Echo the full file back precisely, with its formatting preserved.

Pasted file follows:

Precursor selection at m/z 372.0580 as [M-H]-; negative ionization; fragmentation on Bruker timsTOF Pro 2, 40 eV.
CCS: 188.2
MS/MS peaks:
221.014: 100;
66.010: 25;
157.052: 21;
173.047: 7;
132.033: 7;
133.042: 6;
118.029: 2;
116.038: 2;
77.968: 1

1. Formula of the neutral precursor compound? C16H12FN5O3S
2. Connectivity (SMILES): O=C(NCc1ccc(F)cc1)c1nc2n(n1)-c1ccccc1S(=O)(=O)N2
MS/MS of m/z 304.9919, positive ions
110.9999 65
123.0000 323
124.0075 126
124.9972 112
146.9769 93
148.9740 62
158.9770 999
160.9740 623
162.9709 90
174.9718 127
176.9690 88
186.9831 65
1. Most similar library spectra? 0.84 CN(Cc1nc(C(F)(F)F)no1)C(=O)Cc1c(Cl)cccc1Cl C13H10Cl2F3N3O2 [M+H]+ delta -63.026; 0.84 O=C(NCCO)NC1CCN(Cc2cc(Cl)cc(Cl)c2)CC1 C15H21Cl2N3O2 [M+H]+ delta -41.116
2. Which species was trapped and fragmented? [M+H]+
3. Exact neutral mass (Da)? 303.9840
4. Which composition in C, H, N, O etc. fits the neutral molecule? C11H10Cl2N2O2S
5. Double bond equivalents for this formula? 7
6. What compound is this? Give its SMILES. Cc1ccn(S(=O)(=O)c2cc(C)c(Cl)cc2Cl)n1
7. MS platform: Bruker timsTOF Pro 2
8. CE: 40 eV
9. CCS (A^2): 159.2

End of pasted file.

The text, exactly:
Precursor selection at m/z 372.0580 as [M-H]-; negative ionization; fragmentation on Bruker timsTOF Pro 2, 40 eV.
CCS: 188.2
MS/MS peaks:
221.014: 100;
66.010: 25;
157.052: 21;
173.047: 7;
132.033: 7;
133.042: 6;
118.029: 2;
116.038: 2;
77.968: 1

1. Formula of the neutral precursor compound? C16H12FN5O3S
2. Connectivity (SMILES): O=C(NCc1ccc(F)cc1)c1nc2n(n1)-c1ccccc1S(=O)(=O)N2
MS/MS of m/z 304.9919, positive ions
110.9999 65
123.0000 323
124.0075 126
124.9972 112
146.9769 93
148.9740 62
158.9770 999
160.9740 623
162.9709 90
174.9718 127
176.9690 88
186.9831 65
1. Most similar library spectra? 0.84 CN(Cc1nc(C(F)(F)F)no1)C(=O)Cc1c(Cl)cccc1Cl C13H10Cl2F3N3O2 [M+H]+ delta -63.026; 0.84 O=C(NCCO)NC1CCN(Cc2cc(Cl)cc(Cl)c2)CC1 C15H21Cl2N3O2 [M+H]+ delta -41.116
2. Which species was trapped and fragmented? [M+H]+
3. Exact neutral mass (Da)? 303.9840
4. Which composition in C, H, N, O etc. fits the neutral molecule? C11H10Cl2N2O2S
5. Double bond equivalents for this formula? 7
6. What compound is this? Give its SMILES. Cc1ccn(S(=O)(=O)c2cc(C)c(Cl)cc2Cl)n1
7. MS platform: Bruker timsTOF Pro 2
8. CE: 40 eV
9. CCS (A^2): 159.2